Tags: Locals | Have | Say | Roadless | Areas

Locals to Have Say on Roadless Areas

Friday, 04 May 2001 12:00 AM

``Our proposed approach will maintain the protection of the current roadless rule while addressing the reasonable concerns about the rule,'' Agriculture Secretary Ann M. Veneman told reporters. The U.S. Forest Service is part of the USDA.

Veneman said the Forest Service would propose changes next month to the rule, which would spell out how local residents, companies and forest managers could modify the road ban in their own area. The proposal would be followed by a public comment period of at least 60 days.

Some communities, for example, are concerned about controlling wildfires if roads cannot be built for fire-fighting equipment. ``We are trying to create an approach that is very balanced with more local input,'' Veneman added.

The decision might not directly effect six lawsuits against the government that aim to stop the roadless-area regulation, and a federal judge in Idaho might halt implementation before the May 12 starting date.

U.S. District Court Judge Edward Lodge, in a suit filed by Boise Cascade Corp., said last month the process used by the Clinton administration to develop the rule was ``grossly inadequate'' and failed to provide the public enough time to respond.

Forest Service Chief Dale Bosworth said: "I've been with the Forest Service for 35 years, and we've been struggling with the roadless rule for that whole time. ... I don't want to imply that we have the magic answer yet."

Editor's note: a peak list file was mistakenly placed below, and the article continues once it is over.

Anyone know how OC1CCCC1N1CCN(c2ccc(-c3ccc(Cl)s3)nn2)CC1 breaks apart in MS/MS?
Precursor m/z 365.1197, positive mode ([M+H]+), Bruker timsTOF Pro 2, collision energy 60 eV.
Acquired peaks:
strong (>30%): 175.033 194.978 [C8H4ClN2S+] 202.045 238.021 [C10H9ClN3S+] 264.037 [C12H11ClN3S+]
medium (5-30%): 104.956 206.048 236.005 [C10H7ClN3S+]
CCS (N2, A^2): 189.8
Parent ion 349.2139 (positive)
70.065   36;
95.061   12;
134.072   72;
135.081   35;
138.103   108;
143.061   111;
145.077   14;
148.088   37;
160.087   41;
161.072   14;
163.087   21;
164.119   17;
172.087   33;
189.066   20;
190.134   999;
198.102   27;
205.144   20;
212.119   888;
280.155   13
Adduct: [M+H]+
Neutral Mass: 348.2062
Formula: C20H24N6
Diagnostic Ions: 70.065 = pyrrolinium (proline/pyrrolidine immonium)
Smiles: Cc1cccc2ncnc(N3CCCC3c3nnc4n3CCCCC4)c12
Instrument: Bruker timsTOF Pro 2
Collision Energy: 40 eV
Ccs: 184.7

Veneman and Bosworth indicated that under the rule changes they have in mind, changes in forest plans would be approved at a local level. This will allow roadless areas to be either elected or discarded in any of the national forests and will effectively end any national roadless plan.

Each of the approximately 150 national forests has traditionally taken local input when revising their plans. Although review occurs at the regional level and in Washington, plans usually bear a local imprint.

Republican Sen. Larry Craig of Idaho said in a statement after the announcement, "The administration's decision to revise the rule is the first step in bringing justice to what the courts have found to be obvious violations of the National Environmental Policy Act."

In contrast, Democrat Sen. Maria Cantwell of Washington said, "Given [the] level of public participation and support, I believe it will be extremely difficult for the administration to make any changes that people perceive as threatening those protections or weakening the Roadless Forest Protection Rule."

Reaction from forest communities and land-use advocates was curiously absent in the national news media, which trumpeted environmental special interests' angry denunciations of the announcement.

The roadless rule sets aside 90,000 square miles - about one-third - of national forest as officially roadless and off-limits to most development. The rule prohibits maintaining roads or building new ones, except under emergency conditions. Logging, mining and drilling are essentially prohibited.

The Forest Service defines an area as roadless if none of its travelways exceed 52 inches. The classification does not indicate whether the area represents pristine or already resource-managed land.

Copyright 2001 by United Press International.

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``Our proposed approach will maintain the protection of the current roadless rule while addressing the reasonable concerns about the rule,'' Agriculture Secretary Ann M. Veneman told reporters. The U.S. Forest Service is part of the USDA. Veneman said the Forest Service...
Locals,Have,Say,Roadless,Areas
508
2001-00-04
Friday, 04 May 2001 12:00 AM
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